The new Clone Source palette offers numeric control over your clone source and the ability to save multiple clone source points.
Users who do lots of retouching with the Rubber Stamp tool will welcome the new Clone Source palette, which offers the ability to change the clone source numerically, store multiple clone sources, or view the clone source as a semi-transparent overlay over your document
Making selections is a big part of many retouching tasks from compositing to localized correction and filtering. To ease this task, CS3 adds a new Quick Selection brush, which allows you to select an object by simply brushing over it. As you brush, the program automatically analyzes your image to determine which pixels in the region need to be selected. While the Quick Selection brush does not select very fine details (blowing hair, for instance) or handle transparency, it can do an amazing job of quickly selecting an object off of a similarly-colored background, something that’s difficult to do with Photoshop’s other selection tools.
No matter which selection tools you use, the new Refine Edge palette, which replaces the Feature Selection command and lets you interactively apply feathering to soften the edge of a selection, and expand and contract the selection. In addition, a new Radius slider can often greatly improve the accuracy of your selection. The Refine Edges also lets you preview your selection over a variety of backgrounds.
With the new Quick Selection brush, you simply brush on an object in your scene, and Photoshop automatically selects it.
Many other changes and improvements abound throughout the program. The Curves dialog provides a new Preset feature as well black-and-white point sliders. A new Black and White adjustment gives you a 6-channel color mixer, and Brightness & Contrast now performs its adjustments more intelligently—preserving the tonal relationships in your image while making alterations, rather than simply sliding the entire tonal range back and forth. Be warned however, that in this beta, cursor display is a little buggy. On Intel Macs, you won’t be able to see your brush size when painting. Precise display is all the current version can manage. This will be fixed by the time of the release version, but if you depend on precise cursor display for painting and retouching options, you may find that you need to go back to Photoshop CS2 for those features. Fortunately, you can have CS2 and the CS3 beta installed on the same machine with no conflicts.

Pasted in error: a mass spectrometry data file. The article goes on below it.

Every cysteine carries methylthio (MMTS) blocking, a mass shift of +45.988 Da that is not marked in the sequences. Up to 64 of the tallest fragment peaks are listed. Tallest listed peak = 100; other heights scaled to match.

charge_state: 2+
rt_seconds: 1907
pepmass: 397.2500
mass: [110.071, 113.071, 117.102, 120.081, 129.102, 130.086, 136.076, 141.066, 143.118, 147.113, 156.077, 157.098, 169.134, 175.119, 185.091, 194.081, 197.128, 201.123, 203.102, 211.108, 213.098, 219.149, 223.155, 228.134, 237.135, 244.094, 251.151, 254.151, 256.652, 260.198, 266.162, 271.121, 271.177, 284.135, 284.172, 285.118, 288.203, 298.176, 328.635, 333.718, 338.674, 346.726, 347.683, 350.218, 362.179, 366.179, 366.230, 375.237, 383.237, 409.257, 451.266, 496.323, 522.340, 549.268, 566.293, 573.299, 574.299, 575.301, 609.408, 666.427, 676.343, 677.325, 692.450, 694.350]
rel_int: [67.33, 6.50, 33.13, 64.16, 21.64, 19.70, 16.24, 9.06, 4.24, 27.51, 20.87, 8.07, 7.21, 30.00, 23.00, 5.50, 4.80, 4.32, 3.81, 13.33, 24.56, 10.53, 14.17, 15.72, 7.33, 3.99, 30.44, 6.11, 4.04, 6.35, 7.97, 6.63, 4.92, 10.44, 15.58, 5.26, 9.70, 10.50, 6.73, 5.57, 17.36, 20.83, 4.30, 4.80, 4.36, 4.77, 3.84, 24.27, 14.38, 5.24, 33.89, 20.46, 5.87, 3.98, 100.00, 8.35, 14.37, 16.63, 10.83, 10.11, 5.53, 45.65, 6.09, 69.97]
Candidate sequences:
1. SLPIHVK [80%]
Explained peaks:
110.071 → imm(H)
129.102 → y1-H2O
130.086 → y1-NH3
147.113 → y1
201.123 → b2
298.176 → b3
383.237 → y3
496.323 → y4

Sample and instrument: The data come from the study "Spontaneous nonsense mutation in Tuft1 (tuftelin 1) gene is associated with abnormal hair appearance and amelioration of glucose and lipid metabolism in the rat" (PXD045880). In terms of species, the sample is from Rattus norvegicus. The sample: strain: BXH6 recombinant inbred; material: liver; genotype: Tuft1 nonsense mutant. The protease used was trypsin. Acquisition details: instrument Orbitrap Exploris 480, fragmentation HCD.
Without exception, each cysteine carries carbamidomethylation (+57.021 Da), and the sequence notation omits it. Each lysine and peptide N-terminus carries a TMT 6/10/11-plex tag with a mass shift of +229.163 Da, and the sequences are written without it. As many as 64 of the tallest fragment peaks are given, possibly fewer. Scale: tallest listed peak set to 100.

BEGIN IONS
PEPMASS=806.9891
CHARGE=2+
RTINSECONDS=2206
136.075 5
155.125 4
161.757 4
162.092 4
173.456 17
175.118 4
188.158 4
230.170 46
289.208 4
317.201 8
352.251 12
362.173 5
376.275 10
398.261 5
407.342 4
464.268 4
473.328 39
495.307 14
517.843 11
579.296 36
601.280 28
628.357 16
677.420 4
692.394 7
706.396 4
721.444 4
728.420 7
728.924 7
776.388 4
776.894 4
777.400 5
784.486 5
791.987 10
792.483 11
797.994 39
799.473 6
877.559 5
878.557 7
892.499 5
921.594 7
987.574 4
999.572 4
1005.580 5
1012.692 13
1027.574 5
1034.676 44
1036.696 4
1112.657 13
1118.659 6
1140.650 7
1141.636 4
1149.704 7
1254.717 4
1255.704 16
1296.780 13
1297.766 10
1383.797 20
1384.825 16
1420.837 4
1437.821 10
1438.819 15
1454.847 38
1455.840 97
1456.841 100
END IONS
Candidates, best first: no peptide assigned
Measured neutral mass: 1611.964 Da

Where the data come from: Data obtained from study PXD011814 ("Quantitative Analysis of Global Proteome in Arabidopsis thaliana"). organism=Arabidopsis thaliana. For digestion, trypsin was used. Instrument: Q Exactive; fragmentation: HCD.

Camera Raw 4
Included with the CS3 beta is the newest version of Camera Raw which offers features that are new to Photoshop, but that users of Lightroom will recognize. Camera Raw 4 now includes the same Recovery, Fill Light, and Vibrance sliders that you’ll find in Lightroom. Lightroom’s slider-based curve editor has also been added to Camera Raw, along with Split Toning and a grayscale conversion option.
While none of these features will be new to Lightroom users, for those who’ve been enjoying the raw tools in Lightroom, but haven’t wanted to give up their Bridge/Camera Raw workflow, this will be a very welcome addition.
Version 4 of Photoshop Camera Raw includes all of the controls currently found in Lightroom. (Click for a larger view.)
And speaking of Bridge, Adobe has completely revamped the program with a new, more modern-looking interface. Significant changes include the ability to view multiple images side-by-side and to create Aperture-like stacks—groupings that allow you to easily keep related images together within the browser. Many aspects of Bridge’s interface have been streamlined, but its basic feature set remains the same. For those who have been wondering about Bridge’s purpose now that Adobe is developing Lightroom, the new version should reinforce the roll of Bridge—and its ability to drive automated batch processing of raw files—in a Photoshop/Camera Raw-based workflow.
In the latest version of Bridge, you can view multiple images side-by-side. (Click for a larger view.)
Upon first downloading the package, most Intel users will simply be glad to have a Universal version of Photoshop, and will probably be eager to test performance. If Adobe had done nothing more than release a Universal CS2, many users would probably be happy. Within a few days of playing with the new features, though, you’ll probably forget all about your previous performance concerns.
The download is available for free for registered users of Photoshop CS2 and can be downloaded here. At approximately 750MBs, it’s not a small file transfer, so you might want to leave the download running overnight.
[ Ben Long is the author of Complete Digital Photography, 3rd Edition (Charles River Books, 2004). ]